Elise Reitze’s Tom Bomb should win an award for best program note, which consisted of a single bomb emoji. The piece was a choreographic riot worthy of Taikoz. Three percussionists are spaced around a bass drum, playing with the backs of drumsticks. Together they make complex rhythms, occasionally playing ‘Mexican waves’ and breaking the air with cracking rim shots. One player has a weight on the drum near him, adding light and shade to the drum’s tone. The performers move onto smaller toms, playing with their hands. The piece builds to a climax, the performers raising their sticks high above their heads.

Ben Christiansen takes Albert Camus’ novel The Plague as a point of inspiration for Carousel for two saxophones, two percussionists and piano. Or at least, he takes as inspiration the character Joseph Grand, who wants to write a novel but is such a perfectionist that he cannot get past the first sentence. Christiansen’s stuttering piece similarly struggles to get going. An opening attack is restated over and over again in different ways, with trills, tremolos, different dynamics and meters. And yet, unlike Grand’s novel, somehow a work is made. A very satisfying and enjoyable work, even. Just as the piece never really begins, the ending is also ambiguous thanks to an excellent performative gesture by Christiansen, who also conducted the piece. He suddenly drops his arms and turns for a bow as though he had just decided that enough is enough.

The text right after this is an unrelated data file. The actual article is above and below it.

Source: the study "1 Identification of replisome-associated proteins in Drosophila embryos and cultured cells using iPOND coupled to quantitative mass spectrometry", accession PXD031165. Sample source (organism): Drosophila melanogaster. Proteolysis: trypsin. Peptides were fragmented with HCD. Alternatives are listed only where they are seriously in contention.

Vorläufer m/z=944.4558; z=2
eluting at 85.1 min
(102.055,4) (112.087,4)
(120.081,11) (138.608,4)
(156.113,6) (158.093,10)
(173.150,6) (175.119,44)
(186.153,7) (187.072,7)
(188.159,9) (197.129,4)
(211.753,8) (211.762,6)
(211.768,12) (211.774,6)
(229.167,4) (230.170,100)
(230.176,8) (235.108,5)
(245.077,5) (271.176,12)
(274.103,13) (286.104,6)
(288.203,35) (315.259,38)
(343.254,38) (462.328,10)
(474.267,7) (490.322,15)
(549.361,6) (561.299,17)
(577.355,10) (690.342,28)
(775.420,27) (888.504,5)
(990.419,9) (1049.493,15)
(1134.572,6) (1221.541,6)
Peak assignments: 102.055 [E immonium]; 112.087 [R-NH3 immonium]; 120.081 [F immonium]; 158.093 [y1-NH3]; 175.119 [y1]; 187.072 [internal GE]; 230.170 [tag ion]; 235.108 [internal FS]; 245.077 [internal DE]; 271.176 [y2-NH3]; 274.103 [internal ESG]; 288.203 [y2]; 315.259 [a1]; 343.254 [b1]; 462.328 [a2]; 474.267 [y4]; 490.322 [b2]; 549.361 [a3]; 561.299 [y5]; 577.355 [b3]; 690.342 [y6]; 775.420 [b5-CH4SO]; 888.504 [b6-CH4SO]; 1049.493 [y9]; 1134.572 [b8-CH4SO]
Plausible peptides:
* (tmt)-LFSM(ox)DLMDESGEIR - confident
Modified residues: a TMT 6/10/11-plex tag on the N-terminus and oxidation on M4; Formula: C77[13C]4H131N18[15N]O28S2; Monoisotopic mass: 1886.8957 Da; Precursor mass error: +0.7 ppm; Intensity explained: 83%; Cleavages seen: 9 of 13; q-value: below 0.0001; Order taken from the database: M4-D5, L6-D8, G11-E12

The final work of the evening raised the performative stakes with a homage to the Perth-based performance artist and lo-fi folk-pop singer Agamous Betty. Betty was kind enough to participate in this homage, performing Maddington Laundry in a delightful range of orange-red pastels and crooning out the indecipherable lyrics of the mournful song. Meanwhile, Woolley prepared a table-mounted guitar and played recordings through a hand-held tape player as Betty mimed along. Woolley also produced crunchy poppings by rubbing a metal ruler over the pickups (turn down your amp first if you want to try that one at home).

It was encouraging to see the level of mutual support between the young performers and composers in the Breaking Out program, as well as hearing the command with which the composers wielded their diverse musical styles.

26 May 2015